Putting too much stock in tax rankings?
When Texas Gov. Rick Perry announced his business-recruiting trip to New York in June, he made a point to note his state’s favorable ranking in the Tax Foundation’s business tax climate index.
New York has been in the rankings’ cellar for three years, while Texas was at No. 10 for two of those years before slipping to No. 11 in the report released last week by the foundation, a nonpartisan tax research group.
“If you’re tired of the same old recipe of overtaxation, overregulation and frivolous litigation, get out before you go broke,” Perry urged in radio and TV ads that ran in New York City and Albany before the visit.
Similar messages preceded recruiting trips to other states this year — California, Illinois, Connecticut, Missouri and Maryland — where the governor often noted how each state stood, versus Texas, in the Tax Foundation report.
Bragging rights come with rankings like these. The Tax Foundation annually computes an overall “tax burden” for states across five categories of personal and business taxes, giving top rankings to states that levy no or low corporate, personal income or sales taxes.
In the bottom 10 are states that “suffer from the same afflictions,” which the report identifies as “complex, non-neutral taxes with comparatively high rates.”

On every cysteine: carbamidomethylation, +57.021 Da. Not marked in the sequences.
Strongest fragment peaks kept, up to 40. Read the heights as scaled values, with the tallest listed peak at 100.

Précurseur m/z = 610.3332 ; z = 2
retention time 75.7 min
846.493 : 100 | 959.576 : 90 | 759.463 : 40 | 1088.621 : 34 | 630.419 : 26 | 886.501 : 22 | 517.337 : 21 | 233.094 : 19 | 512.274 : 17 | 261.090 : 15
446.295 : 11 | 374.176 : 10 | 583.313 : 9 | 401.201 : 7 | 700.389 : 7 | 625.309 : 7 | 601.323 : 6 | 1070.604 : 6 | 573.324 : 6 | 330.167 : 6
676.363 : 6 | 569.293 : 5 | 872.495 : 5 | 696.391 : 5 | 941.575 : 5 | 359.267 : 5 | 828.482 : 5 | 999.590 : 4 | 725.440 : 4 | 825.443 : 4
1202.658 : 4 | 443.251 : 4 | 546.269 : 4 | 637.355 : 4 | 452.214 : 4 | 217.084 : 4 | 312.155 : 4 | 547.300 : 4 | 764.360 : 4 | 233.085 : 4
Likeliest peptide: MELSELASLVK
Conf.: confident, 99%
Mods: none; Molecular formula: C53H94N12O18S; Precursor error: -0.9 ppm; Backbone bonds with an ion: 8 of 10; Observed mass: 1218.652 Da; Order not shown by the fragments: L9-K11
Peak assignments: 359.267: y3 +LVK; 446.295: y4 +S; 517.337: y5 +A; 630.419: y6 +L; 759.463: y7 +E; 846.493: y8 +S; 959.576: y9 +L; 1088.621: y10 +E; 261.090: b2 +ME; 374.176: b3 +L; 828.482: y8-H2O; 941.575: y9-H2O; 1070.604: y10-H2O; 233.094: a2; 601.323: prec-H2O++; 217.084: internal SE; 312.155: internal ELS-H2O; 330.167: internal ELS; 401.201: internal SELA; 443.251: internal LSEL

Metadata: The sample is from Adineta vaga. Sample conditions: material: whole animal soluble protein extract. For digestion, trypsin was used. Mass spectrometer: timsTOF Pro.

Says the report, “It is true that taxes are but one factor in business decision-making … but a simple, sensible tax system can positively impact business operations.”
Once the report is released, headline writers and others declare which states are “best” and “worst” for business — which must give a headache to economic development officials looking to lure companies to states at the bottom of the list, even if they’re powerhouses such as New York and California, right? (That’s my guess; several local business promoters I tried to reach by phone and email failed to get back to me.)
Governing magazine, a publication directed at state and municipal officials, offered a rebuttal to the Tax Foundation report in an analysis by data editor Mike Maciag that compared the rankings to other measures of a state’s economy.
Cited, for instance, was Vermont, where above-average income taxes and higher property taxes put the state at the back of the pack in the report, at No. 45. But Vermont had the fifth lowest unemployment rate in the country in August and its employment-to-population ratio was sixth best nationally, according to Maciag’s analysis.
Ditto in Minnesota, he said, which fell in the latest Tax Foundation rankings to No. 47 because of some tinkering done to personal income taxes. But the state’s August unemployment rate was 10th lowest in the country and its employment-to-population ratio was fourth best nationally, according to Maciag.
Responses to the analysis posted online pointed to factors other than taxes that also affect location decisions, including the ability to hire talented workers who want “good schools and universities, great cities, and good parks” — all public benefits supported by taxes.
Wrote one commenter: “Now, a Silicon Valley company can relocate to pretty much anyplace, but will they get the new grads from Stanford, MIT, CalTech, Carnegie Mellon, etc. to go live in Wyoming?” — which has no corporate or individual income taxes and ranked No. 1 in the Tax Foundation report for the third year in a row.
He answered his own question: “Not many, I would bet.”
Marlene Kennedy is a freelance columnist. Opinions expressed in her column are her own and not necessarily the newspaper’s. Reach her at email@example.com.